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Type I topoisomerase
Type I topoisomerases function by nicking one of the strands of the DNA double helix, twisting it around the other strand, and re-ligating the nicked strand.
This is not an active process in the sense that energy in the form of ATP is not spent during the nicking or ligation steps as the reaction between the tyrosine residue at the active site of the enzyme with the phosphodiester DNA backbone simply replaces one phosphomonoester bond with another. The topoisomerase also does not use ATP during uncoiling of the DNA; rather, the torque present in the DNA drives the uncoiling.
Additional recommended knowledge
Type I enzymes can be further subdivided into type IA and type IB, based on their chemistry of action.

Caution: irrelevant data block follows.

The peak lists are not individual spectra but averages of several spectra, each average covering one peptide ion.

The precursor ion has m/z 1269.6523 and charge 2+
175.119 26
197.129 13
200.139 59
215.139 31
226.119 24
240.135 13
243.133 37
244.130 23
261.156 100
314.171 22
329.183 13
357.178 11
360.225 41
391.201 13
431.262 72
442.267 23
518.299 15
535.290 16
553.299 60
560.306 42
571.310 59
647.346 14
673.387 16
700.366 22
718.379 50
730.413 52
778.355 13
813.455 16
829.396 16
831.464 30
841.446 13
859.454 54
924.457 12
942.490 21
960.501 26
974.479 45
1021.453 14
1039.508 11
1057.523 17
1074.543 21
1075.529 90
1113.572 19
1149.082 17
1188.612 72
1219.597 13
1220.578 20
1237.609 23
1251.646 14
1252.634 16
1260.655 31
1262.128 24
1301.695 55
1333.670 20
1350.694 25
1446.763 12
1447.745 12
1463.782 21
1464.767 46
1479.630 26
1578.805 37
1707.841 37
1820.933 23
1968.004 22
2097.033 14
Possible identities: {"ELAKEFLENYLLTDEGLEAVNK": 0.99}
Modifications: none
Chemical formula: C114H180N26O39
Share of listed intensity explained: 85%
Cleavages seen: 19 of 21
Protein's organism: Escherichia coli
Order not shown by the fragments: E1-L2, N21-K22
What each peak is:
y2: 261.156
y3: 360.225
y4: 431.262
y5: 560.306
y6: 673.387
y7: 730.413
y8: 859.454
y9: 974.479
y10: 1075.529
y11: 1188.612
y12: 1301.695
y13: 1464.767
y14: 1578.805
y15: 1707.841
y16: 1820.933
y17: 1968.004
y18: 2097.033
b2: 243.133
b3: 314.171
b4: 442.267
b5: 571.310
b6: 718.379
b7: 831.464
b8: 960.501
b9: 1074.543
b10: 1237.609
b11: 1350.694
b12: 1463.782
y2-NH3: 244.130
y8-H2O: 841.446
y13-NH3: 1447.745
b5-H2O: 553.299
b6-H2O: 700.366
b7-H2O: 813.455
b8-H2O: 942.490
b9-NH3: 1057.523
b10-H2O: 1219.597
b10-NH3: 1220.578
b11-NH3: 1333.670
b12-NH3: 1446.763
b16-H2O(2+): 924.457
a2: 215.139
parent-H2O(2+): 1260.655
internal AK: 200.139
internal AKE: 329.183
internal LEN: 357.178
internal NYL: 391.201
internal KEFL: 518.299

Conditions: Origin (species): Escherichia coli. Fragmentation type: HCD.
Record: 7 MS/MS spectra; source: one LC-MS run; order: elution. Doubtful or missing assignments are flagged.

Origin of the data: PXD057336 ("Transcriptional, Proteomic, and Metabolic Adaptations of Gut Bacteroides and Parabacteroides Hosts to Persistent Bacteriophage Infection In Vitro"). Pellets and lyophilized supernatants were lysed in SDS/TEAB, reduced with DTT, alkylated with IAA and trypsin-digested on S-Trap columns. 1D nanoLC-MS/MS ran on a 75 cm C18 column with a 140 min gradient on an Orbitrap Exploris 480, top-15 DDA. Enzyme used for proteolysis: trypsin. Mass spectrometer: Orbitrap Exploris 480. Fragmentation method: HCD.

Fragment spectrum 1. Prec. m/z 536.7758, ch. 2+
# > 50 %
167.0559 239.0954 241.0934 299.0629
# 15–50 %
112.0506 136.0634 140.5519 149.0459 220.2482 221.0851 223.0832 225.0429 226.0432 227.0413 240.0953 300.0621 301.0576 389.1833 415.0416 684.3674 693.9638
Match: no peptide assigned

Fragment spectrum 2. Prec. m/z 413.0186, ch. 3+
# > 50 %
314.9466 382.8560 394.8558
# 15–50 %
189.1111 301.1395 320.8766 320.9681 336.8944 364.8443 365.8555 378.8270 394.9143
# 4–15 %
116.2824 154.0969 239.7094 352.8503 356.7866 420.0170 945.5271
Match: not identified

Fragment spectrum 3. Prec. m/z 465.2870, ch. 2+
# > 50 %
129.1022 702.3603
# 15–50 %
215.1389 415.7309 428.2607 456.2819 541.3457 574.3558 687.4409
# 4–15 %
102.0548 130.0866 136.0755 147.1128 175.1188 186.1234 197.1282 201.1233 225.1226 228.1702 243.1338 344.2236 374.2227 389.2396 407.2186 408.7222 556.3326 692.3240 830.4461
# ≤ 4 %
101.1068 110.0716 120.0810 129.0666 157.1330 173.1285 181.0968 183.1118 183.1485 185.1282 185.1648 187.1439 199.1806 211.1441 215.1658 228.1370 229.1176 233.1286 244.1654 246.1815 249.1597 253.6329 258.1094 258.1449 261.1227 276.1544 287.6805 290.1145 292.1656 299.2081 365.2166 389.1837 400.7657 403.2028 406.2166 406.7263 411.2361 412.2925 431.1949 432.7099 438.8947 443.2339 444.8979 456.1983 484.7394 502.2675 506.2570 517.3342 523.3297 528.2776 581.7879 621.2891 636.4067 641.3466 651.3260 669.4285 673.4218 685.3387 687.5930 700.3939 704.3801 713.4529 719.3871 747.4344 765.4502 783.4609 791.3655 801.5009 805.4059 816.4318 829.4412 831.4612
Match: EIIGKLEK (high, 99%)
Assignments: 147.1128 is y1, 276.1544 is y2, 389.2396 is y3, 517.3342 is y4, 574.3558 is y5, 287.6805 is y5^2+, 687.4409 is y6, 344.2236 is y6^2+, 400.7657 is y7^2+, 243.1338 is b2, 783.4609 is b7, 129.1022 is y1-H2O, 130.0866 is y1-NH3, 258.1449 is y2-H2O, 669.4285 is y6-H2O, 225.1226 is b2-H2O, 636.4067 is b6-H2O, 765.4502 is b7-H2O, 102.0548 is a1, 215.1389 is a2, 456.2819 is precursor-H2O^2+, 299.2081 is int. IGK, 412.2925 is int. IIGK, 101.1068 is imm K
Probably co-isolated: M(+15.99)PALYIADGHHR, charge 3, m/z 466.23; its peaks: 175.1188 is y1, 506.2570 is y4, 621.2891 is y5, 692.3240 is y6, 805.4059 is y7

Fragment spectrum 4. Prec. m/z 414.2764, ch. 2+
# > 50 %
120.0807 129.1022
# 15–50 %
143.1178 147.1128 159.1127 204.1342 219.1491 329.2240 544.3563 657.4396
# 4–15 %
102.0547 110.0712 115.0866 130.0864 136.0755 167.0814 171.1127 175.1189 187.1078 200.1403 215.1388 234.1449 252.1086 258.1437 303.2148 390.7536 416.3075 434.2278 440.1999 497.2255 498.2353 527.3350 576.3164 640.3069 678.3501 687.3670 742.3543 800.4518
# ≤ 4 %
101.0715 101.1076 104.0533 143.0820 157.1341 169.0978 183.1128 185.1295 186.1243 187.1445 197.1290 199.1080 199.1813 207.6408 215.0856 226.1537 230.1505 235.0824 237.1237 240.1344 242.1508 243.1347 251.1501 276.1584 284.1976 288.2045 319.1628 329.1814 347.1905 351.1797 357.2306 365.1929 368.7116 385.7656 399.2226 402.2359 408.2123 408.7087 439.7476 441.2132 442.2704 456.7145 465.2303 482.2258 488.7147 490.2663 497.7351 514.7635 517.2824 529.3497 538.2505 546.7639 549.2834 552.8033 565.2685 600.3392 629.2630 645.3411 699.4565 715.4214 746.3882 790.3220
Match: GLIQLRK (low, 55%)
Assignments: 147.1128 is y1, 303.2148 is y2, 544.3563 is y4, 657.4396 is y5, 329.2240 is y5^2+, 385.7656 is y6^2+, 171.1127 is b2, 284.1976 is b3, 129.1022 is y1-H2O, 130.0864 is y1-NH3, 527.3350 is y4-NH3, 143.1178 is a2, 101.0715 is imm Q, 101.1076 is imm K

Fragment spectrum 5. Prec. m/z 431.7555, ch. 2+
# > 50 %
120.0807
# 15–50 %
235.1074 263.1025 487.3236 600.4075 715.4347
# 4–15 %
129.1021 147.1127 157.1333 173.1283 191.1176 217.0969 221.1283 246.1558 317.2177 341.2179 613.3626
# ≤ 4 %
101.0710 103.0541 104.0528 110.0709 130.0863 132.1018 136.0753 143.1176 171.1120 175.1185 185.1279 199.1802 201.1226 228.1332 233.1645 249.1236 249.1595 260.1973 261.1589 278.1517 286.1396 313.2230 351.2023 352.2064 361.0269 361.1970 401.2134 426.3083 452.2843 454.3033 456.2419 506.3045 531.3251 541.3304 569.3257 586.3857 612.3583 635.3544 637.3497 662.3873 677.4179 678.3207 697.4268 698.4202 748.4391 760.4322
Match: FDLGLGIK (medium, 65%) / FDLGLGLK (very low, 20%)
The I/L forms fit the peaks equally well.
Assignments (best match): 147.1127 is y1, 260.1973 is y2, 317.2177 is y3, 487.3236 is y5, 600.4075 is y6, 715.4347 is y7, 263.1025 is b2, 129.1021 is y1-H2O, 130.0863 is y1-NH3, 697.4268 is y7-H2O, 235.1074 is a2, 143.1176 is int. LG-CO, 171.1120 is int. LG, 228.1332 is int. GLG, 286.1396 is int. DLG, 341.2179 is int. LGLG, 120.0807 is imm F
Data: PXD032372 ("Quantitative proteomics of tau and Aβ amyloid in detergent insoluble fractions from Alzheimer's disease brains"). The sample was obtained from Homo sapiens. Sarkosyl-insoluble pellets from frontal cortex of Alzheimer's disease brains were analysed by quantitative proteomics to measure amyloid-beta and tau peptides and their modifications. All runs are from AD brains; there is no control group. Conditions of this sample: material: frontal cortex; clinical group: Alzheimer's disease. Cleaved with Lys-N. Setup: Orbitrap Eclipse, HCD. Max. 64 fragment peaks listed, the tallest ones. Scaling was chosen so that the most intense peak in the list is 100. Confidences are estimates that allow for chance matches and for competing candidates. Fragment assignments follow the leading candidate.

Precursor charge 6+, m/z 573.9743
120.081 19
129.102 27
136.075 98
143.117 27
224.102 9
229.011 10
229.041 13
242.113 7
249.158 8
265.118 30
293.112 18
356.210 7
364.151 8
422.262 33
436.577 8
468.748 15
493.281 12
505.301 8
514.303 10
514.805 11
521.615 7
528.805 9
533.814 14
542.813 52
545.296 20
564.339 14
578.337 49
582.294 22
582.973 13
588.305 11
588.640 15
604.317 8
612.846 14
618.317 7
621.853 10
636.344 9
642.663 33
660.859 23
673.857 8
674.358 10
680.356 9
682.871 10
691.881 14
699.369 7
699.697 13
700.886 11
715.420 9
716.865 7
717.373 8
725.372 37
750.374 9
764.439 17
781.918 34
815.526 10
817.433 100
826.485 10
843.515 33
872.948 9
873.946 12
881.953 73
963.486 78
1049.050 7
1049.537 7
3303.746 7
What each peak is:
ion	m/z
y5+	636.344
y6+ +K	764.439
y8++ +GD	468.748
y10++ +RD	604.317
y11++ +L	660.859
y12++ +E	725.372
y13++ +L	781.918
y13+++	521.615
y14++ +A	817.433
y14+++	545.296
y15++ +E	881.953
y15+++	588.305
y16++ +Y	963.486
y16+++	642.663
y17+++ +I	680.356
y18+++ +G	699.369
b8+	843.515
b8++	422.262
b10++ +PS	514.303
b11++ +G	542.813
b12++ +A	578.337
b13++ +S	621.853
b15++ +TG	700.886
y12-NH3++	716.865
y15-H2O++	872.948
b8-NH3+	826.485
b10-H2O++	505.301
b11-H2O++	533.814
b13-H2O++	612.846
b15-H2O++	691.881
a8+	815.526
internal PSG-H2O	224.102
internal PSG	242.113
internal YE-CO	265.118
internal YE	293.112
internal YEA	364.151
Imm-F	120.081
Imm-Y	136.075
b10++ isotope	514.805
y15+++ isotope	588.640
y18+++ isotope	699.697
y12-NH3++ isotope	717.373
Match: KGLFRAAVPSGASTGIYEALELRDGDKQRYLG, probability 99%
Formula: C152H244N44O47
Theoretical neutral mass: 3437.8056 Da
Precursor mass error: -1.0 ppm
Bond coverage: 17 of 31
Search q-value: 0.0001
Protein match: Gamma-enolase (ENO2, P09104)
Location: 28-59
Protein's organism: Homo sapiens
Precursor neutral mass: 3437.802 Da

Prokaryotic topoisomerase I can only relax negative supercoiling, whereas eukaryotic topoisomerase I can affect both negative and positive supercoiling. These variants of topoI are not evolutionarily related.
All topoisomerases form a phosphotyrosine intermediate between the catalytic tyrosine of the enzyme and the scissile phosphoryl of the DNA backbone.
Apart from these similarities, they have very different mechanisms of action, have different crystal structures and appear not to have similar evolutionary ancestors.
Type 1 topoisomerase is inhibited by irinotecan, topotecan and camptothecin.
|This article is licensed under the GNU Free Documentation License. It uses material from the Wikipedia article "Type_I_topoisomerase". A list of authors is available in Wikipedia.|